Managerial accounting principles are utilized on a daily basis by managers and accounting professionals to assist them in making sound decision for companies. The company’s management collects and analyzes data to meet specific needs in different areas of operations. Four important areas management and accounting professionals concentrate on include budgeting, forecasting analysis and projection.
Budgeting takes place at the onset of the fiscal year. Managers and accountants work in tandem to set a budget for the company. This budget will then be a guideline for operation during the year. When setting a budget the following three objectives are involved: 1.
(Warren, C, Reeve, J, & Duchac, J., 2009) Every budgeting system, such as continuous budgeting, zero-based budgeting, static or flexible incorporates the aforementioned objectives.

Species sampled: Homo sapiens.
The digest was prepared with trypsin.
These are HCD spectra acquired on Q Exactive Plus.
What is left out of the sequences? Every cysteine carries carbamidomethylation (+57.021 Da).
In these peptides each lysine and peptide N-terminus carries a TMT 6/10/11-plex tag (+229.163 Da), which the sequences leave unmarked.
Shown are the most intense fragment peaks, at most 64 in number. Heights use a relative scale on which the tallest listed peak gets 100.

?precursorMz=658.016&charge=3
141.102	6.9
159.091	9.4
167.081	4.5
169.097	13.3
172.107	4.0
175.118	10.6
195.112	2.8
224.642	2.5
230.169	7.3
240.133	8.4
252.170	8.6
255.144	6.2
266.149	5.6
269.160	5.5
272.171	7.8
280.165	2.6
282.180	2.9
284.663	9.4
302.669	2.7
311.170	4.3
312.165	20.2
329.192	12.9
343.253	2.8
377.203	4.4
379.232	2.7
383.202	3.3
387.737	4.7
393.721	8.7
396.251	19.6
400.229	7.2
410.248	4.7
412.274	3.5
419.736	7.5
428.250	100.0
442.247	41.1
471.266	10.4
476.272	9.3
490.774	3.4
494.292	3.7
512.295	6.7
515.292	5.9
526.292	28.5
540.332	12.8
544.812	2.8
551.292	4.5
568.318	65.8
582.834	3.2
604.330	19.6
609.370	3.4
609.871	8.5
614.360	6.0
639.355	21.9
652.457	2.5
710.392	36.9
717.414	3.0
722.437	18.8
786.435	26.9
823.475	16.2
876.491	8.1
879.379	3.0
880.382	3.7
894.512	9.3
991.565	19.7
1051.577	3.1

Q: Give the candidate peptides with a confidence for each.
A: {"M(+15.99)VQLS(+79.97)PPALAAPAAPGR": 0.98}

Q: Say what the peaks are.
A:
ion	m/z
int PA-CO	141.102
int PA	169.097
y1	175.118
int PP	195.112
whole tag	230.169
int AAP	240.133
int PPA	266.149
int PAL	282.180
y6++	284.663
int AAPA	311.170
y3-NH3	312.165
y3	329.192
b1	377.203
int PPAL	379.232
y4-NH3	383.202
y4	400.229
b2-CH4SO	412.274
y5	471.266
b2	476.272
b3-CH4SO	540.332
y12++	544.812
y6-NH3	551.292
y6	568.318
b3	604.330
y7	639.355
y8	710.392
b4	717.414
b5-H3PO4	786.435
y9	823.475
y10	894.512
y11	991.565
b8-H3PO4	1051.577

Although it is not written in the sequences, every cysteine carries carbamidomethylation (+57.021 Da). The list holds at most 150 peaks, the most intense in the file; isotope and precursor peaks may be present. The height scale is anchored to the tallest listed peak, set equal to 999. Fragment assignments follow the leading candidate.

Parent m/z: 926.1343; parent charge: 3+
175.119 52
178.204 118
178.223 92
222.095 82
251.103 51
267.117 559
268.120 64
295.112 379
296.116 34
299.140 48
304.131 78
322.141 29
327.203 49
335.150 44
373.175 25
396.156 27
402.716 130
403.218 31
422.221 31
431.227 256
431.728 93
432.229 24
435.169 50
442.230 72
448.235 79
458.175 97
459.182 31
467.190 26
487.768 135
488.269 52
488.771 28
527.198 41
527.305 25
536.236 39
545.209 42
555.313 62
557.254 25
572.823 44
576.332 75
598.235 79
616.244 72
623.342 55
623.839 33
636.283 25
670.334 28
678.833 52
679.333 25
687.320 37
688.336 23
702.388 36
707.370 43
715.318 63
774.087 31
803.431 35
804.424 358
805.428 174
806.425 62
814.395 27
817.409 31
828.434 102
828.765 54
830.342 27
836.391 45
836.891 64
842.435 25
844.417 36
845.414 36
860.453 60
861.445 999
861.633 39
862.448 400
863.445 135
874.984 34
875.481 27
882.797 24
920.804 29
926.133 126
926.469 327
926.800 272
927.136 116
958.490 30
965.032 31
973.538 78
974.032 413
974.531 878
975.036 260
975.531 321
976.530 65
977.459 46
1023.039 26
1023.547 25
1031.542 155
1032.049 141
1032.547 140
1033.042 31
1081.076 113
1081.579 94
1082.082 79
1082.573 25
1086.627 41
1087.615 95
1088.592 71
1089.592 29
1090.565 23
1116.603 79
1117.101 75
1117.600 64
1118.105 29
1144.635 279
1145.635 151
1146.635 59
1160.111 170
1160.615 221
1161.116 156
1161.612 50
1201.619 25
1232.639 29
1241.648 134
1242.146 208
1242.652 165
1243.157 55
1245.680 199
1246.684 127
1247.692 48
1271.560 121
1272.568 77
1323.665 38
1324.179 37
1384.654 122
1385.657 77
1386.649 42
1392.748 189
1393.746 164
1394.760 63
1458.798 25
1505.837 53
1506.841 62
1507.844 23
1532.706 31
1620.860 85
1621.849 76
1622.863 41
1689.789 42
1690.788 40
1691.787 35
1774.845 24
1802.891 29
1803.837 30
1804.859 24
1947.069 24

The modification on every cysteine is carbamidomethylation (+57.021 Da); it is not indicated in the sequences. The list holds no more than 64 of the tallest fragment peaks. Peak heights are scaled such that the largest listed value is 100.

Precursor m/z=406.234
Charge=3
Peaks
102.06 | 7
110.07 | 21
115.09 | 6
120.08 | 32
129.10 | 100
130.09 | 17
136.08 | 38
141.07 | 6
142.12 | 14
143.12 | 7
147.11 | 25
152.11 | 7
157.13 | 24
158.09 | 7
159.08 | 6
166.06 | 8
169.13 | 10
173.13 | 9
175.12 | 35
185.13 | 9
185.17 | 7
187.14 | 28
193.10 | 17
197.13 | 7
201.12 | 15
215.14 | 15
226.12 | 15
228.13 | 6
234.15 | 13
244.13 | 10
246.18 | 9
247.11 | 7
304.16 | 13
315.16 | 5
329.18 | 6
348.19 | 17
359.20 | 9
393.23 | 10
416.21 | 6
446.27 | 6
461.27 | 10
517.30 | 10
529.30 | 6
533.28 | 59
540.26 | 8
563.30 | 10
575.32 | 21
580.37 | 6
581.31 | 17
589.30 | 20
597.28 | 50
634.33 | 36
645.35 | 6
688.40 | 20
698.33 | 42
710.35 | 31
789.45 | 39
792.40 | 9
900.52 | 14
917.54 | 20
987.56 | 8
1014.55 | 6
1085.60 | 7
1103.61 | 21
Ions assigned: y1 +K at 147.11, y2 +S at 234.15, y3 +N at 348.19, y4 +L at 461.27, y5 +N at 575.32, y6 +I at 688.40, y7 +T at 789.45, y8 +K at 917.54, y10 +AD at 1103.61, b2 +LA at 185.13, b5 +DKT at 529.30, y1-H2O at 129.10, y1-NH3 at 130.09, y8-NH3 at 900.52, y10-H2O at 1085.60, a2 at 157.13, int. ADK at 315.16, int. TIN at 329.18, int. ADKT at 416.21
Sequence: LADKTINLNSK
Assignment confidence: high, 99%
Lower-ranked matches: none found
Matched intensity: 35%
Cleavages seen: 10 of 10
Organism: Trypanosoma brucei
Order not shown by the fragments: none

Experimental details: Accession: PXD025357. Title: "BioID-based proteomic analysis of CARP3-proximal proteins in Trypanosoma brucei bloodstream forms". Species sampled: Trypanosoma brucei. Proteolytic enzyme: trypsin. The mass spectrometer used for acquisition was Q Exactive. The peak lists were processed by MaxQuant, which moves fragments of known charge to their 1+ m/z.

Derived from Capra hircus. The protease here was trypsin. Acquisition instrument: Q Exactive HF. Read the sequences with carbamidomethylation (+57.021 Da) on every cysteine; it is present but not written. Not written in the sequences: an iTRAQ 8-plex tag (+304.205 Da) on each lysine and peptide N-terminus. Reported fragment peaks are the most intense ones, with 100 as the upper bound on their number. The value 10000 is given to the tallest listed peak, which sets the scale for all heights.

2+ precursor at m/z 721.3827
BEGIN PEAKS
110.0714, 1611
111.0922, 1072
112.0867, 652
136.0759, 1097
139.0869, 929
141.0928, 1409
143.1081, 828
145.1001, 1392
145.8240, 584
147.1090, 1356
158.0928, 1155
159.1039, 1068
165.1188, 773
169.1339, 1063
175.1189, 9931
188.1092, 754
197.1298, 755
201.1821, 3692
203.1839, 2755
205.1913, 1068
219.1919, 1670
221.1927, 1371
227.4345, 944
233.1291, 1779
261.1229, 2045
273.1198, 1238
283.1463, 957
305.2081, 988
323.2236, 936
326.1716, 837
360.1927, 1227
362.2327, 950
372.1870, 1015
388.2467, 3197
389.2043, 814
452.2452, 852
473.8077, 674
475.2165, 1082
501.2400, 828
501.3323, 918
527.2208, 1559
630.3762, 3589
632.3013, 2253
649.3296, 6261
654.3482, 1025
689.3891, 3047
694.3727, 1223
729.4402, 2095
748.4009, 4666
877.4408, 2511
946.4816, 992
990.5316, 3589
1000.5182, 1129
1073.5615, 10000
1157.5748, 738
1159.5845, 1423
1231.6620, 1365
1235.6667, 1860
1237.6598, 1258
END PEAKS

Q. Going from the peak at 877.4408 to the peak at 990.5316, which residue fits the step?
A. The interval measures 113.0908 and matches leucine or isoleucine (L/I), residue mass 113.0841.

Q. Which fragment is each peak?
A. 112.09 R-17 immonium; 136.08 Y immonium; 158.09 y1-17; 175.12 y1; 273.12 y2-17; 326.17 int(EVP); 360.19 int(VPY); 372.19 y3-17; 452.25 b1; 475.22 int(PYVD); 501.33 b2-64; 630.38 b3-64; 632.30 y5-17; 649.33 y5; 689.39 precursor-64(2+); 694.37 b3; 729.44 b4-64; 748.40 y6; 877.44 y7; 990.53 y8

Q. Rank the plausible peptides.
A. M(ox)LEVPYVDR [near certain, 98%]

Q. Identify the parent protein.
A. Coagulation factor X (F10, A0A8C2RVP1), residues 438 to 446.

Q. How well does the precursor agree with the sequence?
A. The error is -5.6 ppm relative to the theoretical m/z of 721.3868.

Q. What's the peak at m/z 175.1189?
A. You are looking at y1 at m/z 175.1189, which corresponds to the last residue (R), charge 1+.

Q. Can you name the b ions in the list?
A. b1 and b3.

Involving employee and management input when setting the budget is key. This gives them both a sense of autonomy to keep them motivated. It also prevents accountants from setting a budget that is “too tight or too loose.” (Warren, C, Reeve, J, & Duchac, J., 2009). Both lead to budget breakdowns and ultimately an uncertain future for the company.
Accountants and managers then analyze the managerial accounting data. This is essentially a breakdown of the company’s performance in all areas. This breakdown assists managers in controlling the budget. There are two types of analysis that are an integral part of the decision-making by management known as, variance analysis and a “balanced scorecard.” (Kaplan & Norton, 1996)
Variance analysis compares and contrasts, what is positive or negative, with respect to the financial analysis of the company. Many companies compare and contrast their actual numbers with their projected numbers on a monthly basis. There are a myriad of variances that can be studied, such as sales, profit, material and labor variances. A regular examination...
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